The SCSon came down tonight asking how does he convert his fractional answer to a decimal he can input into the homework scoring app...
His answer was 6 and 3/7ths.
I quickly answered "well that's easy... Try 6.428571."
He looked at me as though I'd grown a horn. (How can you be so certain, with such precision, without a calculator?)
"The SCDad is really smart" and left it at that. But in reality, it's a simple mathematical trick that his problem played into.
Fractions of seven are a mathematical oddity. If you can remember the sequence Fourteen, (double it) twenty eight, fifty-seven. one-four-two-eight-five-seven (142857), you have all the whole fractions of seven at your finger tips. You just have to know where to start the sequence.
Here is how:
one seventh (1/7th) calculates out to a repeating decimal 0.142857 (decimal repeating to infinity) but it turns out, every whole fraction of seven uses the same repeating 6 digits, save starting at a different digit in the sequence:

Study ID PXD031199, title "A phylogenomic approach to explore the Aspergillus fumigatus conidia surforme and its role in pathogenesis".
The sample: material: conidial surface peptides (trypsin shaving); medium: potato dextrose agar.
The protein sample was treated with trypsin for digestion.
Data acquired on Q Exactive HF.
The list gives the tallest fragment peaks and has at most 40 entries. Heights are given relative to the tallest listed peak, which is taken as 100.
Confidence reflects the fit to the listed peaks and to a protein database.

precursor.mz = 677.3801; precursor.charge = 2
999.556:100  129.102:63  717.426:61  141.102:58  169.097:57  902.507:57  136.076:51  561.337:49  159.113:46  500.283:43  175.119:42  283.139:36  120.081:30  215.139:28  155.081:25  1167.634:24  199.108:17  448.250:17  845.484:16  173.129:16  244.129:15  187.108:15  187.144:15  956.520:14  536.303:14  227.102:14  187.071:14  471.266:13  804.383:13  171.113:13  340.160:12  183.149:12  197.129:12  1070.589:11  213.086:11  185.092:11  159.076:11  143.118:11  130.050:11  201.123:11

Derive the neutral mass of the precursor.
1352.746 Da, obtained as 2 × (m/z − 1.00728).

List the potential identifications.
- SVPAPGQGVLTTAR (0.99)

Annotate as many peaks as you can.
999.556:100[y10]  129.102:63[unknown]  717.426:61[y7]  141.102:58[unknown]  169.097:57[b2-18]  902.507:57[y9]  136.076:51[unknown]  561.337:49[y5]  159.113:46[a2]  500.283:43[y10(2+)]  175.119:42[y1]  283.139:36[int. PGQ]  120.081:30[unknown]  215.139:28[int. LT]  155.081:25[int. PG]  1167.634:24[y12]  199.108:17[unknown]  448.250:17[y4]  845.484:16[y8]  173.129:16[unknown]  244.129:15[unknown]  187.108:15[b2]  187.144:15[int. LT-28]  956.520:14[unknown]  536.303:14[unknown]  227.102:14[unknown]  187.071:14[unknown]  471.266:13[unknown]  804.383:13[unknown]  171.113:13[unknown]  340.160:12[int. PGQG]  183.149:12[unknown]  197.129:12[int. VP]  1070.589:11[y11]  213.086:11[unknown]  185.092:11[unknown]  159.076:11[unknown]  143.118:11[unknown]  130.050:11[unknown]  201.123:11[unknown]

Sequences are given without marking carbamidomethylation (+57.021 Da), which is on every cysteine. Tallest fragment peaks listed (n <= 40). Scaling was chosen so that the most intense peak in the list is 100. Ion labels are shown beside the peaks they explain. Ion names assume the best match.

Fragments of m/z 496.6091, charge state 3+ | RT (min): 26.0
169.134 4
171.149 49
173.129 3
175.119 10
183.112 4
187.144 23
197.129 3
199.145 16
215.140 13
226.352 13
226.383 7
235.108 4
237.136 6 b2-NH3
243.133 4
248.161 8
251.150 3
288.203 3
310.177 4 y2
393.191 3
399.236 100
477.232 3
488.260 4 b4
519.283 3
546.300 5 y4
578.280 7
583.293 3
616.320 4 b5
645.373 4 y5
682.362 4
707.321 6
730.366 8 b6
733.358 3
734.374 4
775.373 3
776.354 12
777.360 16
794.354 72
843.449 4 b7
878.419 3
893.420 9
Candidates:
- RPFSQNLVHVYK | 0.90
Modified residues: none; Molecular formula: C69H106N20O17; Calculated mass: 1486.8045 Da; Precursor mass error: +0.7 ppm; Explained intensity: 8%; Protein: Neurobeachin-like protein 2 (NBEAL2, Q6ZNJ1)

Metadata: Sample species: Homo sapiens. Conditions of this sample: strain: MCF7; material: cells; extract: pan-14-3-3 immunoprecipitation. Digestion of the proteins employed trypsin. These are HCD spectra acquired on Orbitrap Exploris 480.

So 1/7th is 0.142857 (repeating)
2/7ths is (start with the two in the sequence) 0.285714(repeating)
3/7ths is (start w/the next highest digit in the sequence) 0.428571 (repeating)
4/7ths is (start w/the next highest digit in the sequence) 0.571428 (repeat)
5/7ths is (start w/the next hightest digit in the sequence) 0.714184 (repeat)
6/7ths is (you get the idea) 0.857142.
Six fractions, six repeating digits. Easy Peasy.
This is the kind of mathematical co-inky-dink that makes math interesting!
The SCSon tried it and it still came up wrong... turns out he'd dropped a sign. Not my fault.
12 August 2013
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Math never was my favorite subject....
Interesting! I got put in the "C-lane" in 7th grade and failed Math ever-after.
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